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## Re: [PATCH] Handle products with exact 0 differently, etc

 From: Mark H Weaver Subject: Re: [PATCH] Handle products with exact 0 differently, etc Date: Tue, 01 Feb 2011 23:22:48 -0500 User-agent: Gnus/5.13 (Gnus v5.13) Emacs/23.1 (gnu/linux)

```I wrote:
>> Are you following specific references here?  FWIW, for cases like this,
>> the last para of R6RS 11.7.1 allows "either 0 (exact) or 0.0 (inexact)".
>
> Yes, the R6RS does allow (* 1.0 0) to be an exact 0, but that's because
> it also allows (* 0 +inf.0) and (* 0 +nan.0) to be an exact 0.  Section
> 11.7.4.3 provides the following examples:
>
>   (* 0 +inf.0)  ==>  0 or +nan.0
>   (* 0 +nan.0)  ==>  0 or +nan.0
>   (* 1.0 0)     ==>  0 or 0.0
>
> It follows from the rules of exactness propagation that (* 1.0 0) may be
> an exact 0 only if (* 0 X) is an exact 0 for _any_ inexact X.

I apologize, I should have admitted that I am going a bit further than
the R6RS strictly requires, based on my understanding of the rationale
behind exactness in Scheme.

It is true that both the R5RS and the R6RS specifically give (* 0 X),
for inexact X, as an example where it is permissible to return an exact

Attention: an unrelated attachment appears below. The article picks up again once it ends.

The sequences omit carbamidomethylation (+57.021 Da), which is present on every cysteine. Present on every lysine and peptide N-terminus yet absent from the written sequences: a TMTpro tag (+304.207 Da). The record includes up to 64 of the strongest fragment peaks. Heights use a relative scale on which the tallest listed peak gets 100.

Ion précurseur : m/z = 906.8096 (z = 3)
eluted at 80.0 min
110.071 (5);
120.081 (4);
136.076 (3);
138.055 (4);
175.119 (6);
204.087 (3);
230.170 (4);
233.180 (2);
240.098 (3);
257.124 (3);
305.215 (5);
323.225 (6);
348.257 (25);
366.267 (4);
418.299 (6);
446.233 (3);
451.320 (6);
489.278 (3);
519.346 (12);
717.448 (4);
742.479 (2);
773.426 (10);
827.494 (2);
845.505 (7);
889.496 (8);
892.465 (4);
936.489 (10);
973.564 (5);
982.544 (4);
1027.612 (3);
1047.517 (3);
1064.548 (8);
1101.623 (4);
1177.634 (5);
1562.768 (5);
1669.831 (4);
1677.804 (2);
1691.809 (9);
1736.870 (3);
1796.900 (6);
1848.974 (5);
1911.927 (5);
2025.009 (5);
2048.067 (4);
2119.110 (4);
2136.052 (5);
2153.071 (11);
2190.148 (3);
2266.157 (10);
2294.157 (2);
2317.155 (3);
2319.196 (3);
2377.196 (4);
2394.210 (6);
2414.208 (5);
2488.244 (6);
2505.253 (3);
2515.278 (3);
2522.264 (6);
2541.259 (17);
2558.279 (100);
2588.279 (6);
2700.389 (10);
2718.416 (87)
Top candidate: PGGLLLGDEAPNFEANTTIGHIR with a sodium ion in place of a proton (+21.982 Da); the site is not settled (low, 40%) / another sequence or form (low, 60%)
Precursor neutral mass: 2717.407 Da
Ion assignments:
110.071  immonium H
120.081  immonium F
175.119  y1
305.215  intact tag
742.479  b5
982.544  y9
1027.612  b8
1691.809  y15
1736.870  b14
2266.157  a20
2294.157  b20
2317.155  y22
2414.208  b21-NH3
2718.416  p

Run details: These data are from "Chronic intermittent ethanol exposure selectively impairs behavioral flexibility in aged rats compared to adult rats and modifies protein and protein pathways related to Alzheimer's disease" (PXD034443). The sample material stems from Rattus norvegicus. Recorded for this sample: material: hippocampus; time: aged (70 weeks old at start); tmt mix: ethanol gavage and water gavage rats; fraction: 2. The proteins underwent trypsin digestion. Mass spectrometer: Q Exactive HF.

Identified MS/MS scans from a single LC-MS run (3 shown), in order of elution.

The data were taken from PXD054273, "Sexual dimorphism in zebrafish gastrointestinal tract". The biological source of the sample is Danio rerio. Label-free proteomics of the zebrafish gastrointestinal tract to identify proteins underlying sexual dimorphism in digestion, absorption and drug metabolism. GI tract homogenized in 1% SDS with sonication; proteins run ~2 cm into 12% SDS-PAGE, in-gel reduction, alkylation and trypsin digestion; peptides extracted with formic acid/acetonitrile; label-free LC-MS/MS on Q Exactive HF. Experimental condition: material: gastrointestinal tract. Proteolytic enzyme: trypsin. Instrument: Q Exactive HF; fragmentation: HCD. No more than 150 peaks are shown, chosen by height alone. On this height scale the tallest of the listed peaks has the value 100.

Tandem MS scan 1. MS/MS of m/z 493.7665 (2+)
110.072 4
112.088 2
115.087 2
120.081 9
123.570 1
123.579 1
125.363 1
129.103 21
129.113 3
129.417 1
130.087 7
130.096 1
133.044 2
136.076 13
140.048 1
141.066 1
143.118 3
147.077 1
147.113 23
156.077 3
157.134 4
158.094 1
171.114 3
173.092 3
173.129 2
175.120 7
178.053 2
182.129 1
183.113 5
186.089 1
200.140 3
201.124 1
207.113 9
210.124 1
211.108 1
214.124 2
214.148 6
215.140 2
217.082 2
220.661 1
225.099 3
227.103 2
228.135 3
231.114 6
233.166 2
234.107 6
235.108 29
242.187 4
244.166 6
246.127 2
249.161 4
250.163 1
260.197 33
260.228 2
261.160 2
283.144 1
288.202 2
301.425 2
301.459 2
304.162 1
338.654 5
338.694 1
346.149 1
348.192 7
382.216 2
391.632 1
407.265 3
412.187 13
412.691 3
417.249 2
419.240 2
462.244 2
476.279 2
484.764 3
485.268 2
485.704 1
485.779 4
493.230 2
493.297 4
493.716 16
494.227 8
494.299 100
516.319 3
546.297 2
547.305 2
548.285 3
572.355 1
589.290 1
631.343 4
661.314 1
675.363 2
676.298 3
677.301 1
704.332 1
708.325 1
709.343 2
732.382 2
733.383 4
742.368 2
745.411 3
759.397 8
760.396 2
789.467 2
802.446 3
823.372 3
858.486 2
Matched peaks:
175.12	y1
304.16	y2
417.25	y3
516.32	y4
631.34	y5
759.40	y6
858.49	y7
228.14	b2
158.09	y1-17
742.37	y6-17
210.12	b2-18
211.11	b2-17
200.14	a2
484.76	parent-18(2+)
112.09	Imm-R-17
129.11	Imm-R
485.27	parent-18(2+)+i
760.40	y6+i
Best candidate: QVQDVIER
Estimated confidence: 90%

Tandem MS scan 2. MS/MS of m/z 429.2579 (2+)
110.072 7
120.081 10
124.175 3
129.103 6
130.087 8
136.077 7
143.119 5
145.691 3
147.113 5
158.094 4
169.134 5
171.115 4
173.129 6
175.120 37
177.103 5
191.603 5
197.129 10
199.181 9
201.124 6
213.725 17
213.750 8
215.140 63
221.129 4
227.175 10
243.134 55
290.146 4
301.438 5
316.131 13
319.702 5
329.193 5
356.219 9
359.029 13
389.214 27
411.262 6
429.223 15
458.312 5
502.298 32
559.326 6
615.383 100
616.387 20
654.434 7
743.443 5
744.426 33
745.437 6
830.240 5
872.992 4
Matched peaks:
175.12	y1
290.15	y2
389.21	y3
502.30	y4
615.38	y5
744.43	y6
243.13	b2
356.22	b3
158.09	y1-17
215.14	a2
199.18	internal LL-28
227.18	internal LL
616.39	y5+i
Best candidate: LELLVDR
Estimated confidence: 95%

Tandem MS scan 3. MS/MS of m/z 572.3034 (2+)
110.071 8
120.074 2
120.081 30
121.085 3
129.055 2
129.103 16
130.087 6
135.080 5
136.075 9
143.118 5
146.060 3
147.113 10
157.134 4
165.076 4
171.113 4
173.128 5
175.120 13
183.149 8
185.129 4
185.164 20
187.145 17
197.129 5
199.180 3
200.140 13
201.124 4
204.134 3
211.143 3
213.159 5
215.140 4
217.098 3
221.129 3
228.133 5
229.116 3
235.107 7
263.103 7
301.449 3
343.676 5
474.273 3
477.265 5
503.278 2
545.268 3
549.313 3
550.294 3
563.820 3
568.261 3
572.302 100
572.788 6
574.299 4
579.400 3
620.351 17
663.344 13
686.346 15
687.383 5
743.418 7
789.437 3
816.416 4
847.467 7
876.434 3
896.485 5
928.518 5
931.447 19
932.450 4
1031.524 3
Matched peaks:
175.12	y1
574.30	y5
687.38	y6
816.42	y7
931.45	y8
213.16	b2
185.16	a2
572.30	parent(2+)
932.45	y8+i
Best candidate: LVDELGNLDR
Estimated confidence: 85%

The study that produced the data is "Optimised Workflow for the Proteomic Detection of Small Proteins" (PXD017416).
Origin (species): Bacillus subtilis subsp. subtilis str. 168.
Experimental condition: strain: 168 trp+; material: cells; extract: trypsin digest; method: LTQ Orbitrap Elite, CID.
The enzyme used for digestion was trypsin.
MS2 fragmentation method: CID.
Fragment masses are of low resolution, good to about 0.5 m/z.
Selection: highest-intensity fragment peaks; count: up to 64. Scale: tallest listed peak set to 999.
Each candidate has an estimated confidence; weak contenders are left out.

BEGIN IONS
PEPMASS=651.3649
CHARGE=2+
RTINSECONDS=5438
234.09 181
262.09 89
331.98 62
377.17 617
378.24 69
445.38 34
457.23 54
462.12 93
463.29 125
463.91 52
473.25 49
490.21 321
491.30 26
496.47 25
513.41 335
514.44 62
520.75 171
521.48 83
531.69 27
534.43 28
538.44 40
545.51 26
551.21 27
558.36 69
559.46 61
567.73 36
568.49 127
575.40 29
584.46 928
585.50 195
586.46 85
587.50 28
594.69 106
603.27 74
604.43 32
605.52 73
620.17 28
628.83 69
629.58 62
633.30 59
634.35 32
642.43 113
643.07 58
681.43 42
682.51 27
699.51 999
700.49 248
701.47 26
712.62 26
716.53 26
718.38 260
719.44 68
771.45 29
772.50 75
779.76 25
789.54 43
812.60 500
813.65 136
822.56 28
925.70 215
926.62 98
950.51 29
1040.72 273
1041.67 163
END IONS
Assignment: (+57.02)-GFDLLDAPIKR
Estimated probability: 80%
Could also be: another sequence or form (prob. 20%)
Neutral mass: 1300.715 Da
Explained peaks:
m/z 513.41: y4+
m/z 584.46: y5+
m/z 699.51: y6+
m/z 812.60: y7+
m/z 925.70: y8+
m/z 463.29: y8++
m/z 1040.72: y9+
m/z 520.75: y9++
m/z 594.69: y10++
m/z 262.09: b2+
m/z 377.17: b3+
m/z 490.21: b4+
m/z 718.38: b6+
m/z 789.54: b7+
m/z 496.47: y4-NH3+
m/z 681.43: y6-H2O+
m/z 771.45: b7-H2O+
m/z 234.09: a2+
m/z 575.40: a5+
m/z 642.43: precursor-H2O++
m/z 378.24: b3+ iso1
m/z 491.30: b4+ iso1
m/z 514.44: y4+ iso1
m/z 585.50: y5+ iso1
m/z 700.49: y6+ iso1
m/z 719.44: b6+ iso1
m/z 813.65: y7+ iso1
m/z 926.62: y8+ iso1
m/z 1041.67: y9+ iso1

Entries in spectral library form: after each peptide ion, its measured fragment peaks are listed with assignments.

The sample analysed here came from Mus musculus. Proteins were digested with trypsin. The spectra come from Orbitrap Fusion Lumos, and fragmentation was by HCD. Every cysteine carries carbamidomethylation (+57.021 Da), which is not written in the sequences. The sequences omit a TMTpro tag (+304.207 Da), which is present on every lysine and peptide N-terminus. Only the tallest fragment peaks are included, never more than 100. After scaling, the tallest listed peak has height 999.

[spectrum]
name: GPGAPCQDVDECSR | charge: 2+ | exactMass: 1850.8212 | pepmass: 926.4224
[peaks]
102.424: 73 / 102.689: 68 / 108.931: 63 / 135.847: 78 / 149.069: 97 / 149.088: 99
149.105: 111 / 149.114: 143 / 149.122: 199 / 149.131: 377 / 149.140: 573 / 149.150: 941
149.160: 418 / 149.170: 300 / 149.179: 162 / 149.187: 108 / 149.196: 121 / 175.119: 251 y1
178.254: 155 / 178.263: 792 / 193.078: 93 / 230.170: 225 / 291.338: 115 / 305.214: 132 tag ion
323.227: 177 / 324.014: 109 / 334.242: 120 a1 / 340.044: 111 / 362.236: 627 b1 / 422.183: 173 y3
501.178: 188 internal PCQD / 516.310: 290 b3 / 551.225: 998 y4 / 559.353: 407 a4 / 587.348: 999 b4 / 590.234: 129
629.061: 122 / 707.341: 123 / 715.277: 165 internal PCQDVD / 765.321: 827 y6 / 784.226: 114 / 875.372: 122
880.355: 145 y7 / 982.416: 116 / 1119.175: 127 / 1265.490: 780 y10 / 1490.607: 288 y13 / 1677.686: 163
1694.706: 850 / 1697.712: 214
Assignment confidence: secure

0, without mentioning any associated caveats, e.g. that one must also
make (* 0 +inf.0) and (* 0 +nan.0) be an exact 0 as well.

I suspect the reason that the R5RS did not mention these caveats is that
it does not specify anything about infinities or NaNs.  For example,
MIT/GNU Scheme evaluates (* 0 X) to exact 0 for inexact X, but that is
justified because its arithmetic operations do not produce infinities or
NaNs; they throw exceptions instead.

As for the R6RS, I confess that a strict reading of the exactness
propagation rule does allow (* 0 X) to be 0 for inexact 0, even
(* 0 +inf.0) yields something else.  That's because their rule requires
only that the same result is returned for all possible substitutions of
_exact_ arguments for the inexact ones.  Since the infinities and NaNs
are not exact, they are not considered as possible substitutions.

One general exception to the rule above is that an implementation may
return an exact result despite inexact arguments if that exact result
would be the correct result for all possible substitutions of exact
arguments for the inexact ones.

I think that the R6RS is wrong here.  As I understand it, the rationale
for the exactness system is to allow the construction of provably
correct programs, despite the existence of inexact arithmetic.  One
should be able to trust that any exact number is provably correct,
presuming that inexact->exact was not used of course.

Is there a compelling reason why (* 0 X) should yield an exact 0 for
inexact X?  Is there a reason more important than being able to trust
that exact values are provably correct?

Best,
Mark

```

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